There are a bazillion different ways to talk about ethics, and a pile more when it’s only about finance. It’s insanely rare for two people to share the same opinion on this, as their personal experience has a dramatic impact.
I come from an upbringing of modest means. My parents worked really hard to provide and I worked various odd jobs from 12 on until now. I started full time hours to pay for school at about 17, and it’s been that way for nearly 20 years. Bought a house when I was in my 20s. Been running a budget since my teens, and my job has me responsible for a lot of people, and a lot of money. I tend to avoid daily expenses (I brown-bag and make my own coffee), and instead make larger purchases that are planned. Both my wife and I work really hard, make a decent amount, and can provide more for our kids than our parents were able. We’re both also quite aware of that fact – and try as hard as we can to avoid the sense of entitlement.
That preamble aside, it should give an idea where my financial mindset lays. Now to the interesting bits. Thrtee main scenarios, and they relate a lot to the current state of affairs.
A government agency is running a service that serves its citizens. It’s time to replace a key part of their technology, and there are 2 main options. They are functionally similar, and meet the same security requirements. One product is offered domestically, and costs $10m, and employs 20 people. The other product is offered overseas and costs $5m. Not buying the domestic product means that the business is going to have to cut its staff.
- Should the domestic product win, even though it’s twice the price? These are tax dollars paying for it.
- Should the domestic product win, even if it isn’t as fully featured as the international version?
- Should price always win out?
- Should the impact to domestic staff be factored?
A large multi-national business, headquartered in your country, is accused of fraud in another country. This crime is only punishable in your country, as that other one allows it. All evidence points that this was orchestrated by the CxO group. The laws in your country state that massive financial penalties should be applied, which effectively means that the business would have to declare bankruptcy. Thousands of people would lose their jobs.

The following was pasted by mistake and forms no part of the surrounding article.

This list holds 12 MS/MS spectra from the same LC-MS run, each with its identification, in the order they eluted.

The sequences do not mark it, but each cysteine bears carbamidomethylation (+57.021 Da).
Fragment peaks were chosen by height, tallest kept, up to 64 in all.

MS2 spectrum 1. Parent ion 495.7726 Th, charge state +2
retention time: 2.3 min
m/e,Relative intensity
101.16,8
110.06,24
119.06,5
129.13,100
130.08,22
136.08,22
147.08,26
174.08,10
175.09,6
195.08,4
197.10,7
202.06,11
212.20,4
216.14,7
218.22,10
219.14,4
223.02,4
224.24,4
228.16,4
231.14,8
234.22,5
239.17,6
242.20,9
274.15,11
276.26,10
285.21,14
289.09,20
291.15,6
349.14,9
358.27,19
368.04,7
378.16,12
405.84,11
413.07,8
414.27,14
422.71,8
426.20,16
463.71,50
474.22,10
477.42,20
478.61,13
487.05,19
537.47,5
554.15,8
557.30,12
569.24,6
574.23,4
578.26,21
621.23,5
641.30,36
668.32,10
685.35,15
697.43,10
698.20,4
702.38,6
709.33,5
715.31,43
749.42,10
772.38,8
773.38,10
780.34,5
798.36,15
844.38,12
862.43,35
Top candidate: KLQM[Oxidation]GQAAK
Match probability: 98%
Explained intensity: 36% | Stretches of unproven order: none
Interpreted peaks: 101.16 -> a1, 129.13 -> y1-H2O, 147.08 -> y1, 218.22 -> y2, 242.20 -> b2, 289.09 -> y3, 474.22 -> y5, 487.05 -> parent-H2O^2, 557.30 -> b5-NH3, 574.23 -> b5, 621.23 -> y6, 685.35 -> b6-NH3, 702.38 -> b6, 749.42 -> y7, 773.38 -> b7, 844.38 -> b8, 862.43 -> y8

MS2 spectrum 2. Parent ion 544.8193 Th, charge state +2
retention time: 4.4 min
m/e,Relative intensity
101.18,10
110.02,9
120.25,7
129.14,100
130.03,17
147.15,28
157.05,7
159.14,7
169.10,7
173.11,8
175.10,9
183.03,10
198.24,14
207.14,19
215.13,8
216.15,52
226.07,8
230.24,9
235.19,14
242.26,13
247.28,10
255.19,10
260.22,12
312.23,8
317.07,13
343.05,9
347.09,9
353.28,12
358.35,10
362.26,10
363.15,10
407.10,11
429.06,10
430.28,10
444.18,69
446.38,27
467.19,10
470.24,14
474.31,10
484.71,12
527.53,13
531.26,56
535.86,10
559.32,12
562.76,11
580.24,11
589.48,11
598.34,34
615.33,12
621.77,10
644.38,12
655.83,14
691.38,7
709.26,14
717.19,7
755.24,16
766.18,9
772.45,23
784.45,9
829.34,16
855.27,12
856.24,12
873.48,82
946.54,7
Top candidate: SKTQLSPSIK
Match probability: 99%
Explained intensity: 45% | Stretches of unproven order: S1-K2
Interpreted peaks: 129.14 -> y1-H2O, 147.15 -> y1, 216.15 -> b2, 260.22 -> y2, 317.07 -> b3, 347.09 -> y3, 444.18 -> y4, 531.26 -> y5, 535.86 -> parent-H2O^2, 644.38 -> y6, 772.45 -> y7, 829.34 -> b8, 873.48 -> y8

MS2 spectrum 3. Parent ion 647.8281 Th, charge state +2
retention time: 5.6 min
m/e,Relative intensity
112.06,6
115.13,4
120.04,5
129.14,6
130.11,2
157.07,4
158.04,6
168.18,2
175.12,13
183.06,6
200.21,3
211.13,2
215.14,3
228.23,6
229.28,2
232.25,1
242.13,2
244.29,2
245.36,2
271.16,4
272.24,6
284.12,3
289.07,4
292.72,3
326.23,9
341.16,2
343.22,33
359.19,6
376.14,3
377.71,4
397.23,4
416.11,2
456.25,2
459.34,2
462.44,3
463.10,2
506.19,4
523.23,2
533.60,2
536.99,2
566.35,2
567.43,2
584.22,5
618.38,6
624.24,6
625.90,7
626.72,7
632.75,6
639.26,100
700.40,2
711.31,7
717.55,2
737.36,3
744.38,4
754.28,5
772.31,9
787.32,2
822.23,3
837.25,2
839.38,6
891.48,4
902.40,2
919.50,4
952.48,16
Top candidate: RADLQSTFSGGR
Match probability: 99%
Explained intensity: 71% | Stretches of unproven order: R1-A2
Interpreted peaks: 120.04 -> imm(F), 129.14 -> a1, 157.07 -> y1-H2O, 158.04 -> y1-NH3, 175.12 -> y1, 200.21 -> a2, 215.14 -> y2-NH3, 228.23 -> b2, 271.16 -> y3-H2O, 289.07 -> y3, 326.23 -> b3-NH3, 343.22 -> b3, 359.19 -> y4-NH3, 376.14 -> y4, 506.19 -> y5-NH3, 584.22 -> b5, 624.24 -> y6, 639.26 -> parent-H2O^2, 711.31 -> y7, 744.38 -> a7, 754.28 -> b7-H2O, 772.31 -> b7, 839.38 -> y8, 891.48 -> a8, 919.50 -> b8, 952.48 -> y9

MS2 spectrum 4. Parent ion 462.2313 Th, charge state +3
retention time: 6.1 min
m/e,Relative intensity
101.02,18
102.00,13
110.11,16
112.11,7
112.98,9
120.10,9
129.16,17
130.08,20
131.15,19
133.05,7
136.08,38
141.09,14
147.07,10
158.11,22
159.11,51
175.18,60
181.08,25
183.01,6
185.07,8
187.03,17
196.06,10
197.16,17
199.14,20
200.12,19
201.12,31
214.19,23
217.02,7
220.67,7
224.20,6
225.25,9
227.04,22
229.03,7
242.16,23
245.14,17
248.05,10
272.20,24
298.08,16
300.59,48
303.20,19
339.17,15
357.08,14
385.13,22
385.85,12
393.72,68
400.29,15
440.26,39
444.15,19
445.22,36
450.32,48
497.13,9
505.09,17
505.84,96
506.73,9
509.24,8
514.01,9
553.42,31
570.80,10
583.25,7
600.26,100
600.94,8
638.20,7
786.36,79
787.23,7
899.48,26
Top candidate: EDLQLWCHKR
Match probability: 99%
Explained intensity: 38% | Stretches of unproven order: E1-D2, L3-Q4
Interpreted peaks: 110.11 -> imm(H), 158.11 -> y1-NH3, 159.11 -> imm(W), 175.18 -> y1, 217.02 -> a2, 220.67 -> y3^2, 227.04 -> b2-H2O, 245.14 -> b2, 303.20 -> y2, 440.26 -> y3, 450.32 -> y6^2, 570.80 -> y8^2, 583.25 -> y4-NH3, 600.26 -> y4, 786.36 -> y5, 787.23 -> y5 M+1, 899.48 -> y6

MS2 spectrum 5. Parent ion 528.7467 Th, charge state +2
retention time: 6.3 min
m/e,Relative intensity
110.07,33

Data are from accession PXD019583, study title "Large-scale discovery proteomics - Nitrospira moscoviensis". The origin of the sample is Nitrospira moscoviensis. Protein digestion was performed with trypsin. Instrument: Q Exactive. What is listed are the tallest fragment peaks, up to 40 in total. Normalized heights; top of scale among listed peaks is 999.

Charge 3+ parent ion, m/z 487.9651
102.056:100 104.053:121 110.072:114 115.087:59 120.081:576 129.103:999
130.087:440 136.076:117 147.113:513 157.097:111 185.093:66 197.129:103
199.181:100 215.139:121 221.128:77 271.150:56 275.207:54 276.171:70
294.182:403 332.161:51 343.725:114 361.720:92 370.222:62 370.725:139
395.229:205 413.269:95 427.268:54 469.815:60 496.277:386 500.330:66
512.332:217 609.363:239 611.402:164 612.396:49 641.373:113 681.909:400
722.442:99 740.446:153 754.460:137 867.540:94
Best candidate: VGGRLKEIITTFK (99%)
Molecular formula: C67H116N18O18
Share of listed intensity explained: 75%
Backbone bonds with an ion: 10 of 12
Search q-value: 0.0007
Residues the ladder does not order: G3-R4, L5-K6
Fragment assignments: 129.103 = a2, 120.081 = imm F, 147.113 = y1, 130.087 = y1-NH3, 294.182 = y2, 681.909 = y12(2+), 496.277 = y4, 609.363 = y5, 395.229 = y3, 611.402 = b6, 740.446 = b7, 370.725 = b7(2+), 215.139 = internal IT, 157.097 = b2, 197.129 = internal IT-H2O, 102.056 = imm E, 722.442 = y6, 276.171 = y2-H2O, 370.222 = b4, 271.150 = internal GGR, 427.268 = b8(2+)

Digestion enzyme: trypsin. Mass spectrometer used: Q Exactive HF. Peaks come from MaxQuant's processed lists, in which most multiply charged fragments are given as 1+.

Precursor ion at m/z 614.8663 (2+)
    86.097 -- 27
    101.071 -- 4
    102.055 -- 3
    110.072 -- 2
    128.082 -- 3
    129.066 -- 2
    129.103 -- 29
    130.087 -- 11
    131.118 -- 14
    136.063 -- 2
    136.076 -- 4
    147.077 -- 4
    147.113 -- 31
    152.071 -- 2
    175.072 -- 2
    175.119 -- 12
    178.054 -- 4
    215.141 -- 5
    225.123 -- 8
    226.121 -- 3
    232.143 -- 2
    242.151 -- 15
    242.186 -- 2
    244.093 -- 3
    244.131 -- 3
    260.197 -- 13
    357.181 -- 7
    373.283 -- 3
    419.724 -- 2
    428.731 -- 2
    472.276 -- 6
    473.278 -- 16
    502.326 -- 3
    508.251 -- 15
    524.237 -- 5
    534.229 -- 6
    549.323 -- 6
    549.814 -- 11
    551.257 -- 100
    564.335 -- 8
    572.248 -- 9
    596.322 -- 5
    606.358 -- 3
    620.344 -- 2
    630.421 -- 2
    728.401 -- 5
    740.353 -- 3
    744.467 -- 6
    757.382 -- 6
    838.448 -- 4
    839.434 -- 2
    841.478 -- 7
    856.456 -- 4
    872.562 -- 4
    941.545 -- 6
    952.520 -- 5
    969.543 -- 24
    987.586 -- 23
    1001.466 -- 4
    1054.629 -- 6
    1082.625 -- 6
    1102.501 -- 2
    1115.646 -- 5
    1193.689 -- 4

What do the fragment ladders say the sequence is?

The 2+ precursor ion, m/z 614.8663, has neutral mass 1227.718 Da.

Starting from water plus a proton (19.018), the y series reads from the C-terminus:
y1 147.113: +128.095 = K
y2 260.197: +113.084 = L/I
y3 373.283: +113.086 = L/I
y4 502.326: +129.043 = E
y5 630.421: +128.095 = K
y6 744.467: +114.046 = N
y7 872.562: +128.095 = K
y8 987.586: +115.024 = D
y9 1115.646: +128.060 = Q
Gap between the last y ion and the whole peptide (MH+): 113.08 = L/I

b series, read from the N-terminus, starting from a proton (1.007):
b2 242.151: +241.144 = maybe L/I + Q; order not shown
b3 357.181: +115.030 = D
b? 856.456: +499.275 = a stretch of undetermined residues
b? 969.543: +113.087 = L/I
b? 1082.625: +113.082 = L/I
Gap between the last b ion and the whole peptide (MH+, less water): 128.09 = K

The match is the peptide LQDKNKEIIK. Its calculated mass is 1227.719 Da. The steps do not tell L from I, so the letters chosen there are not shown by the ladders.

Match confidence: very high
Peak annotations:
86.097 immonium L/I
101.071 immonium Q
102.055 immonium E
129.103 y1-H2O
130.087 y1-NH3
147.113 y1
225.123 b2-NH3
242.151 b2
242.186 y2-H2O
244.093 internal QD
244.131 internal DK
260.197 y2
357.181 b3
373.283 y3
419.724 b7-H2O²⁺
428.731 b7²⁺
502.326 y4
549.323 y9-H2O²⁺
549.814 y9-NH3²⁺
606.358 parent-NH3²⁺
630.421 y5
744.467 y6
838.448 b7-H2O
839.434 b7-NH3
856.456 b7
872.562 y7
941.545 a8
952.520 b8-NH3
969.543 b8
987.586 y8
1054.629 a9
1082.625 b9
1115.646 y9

- Do you apply the letter of the law and close down the company?
- If so, who should take care of the thousands of people who lost their job through no fault of their own?
- Do you only charge the CxO group? If so, who now runs the company?
- Does the company come under government agency control for a period of time (e.g. probation) until they right themselves?
Your town has a busy main drag, with plenty of local shops offering all sort of items. A large box store opens up just outside of town, offering all the selection of those shops, but at a larger discount. The prices are lower due to both larger scale of inventory, and by underpaying their staff. If the box store is the only one in town, and pay is low, the box store will eventually close.
- Do you continue to support local business even though it costs more?
- Do you find a balance between local and box store?
- Do you go full box store, knowing that the local businesses will have to close?
The answers to these differ a lot depending on where you live. Not even country, even neighborhoods have differing opinions. Where I live, the downtown is much more financially liberal, while the outlying areas tend to be fiscally conservative.
The important thing here is that there are no easy answers. With an interconnected society, all the pieces connect to others. One person’s actions can impact thousands of others, and the ripple effects can last for years. I’m not saying that there are bad choices, just that sometimes there are choices made in ignorance. If we understand the factors, and we make a choice from that, then there’s a reason for it. Even the scenarios above are hyper simplified. Wal-Mart’s dependency on China’s products has a created a massive trade imbalance, and hundreds of thousands of people in China depend on it.
Now what the heck does this have to do with a blog that’s mostly about gaming? Well, there are 3 large companies in NA that compete for our dollars. There are half dozen in China that are competing as well (though often through shells/links and focused on mobile). Gaming was niche 20 years ago, not even close to being true today. There is more money to be made (revenue) in games than in movies & music combined – it simply dominates.
Some may remember it being acceptable to not buy a band’s music, or go and see a particular movie for X reasons. There were dozens of media items that were pushing a message, and people buying it expected it. There have been film boycotts for ages.
But gaming, we make a loud fuss on r/gaming then still spend the money. We want attention without consequences.
When we decide to reward behavior we don’t like, we promote that behavior. Large companies are only ever interested in the bottom line. They will do whatever they need to do in order to get that last penny from the pockets. Then we feign surprise when they do it again.
If the model work for you, then perfect. Everyone has different drivers, and levels of acceptability. For example, Anthem (today’s state) is a good deal at $20, but not for $60. But if you do make a choice, be ready to follow through on it. Otherwise, any change you’re trying to push through will never happen.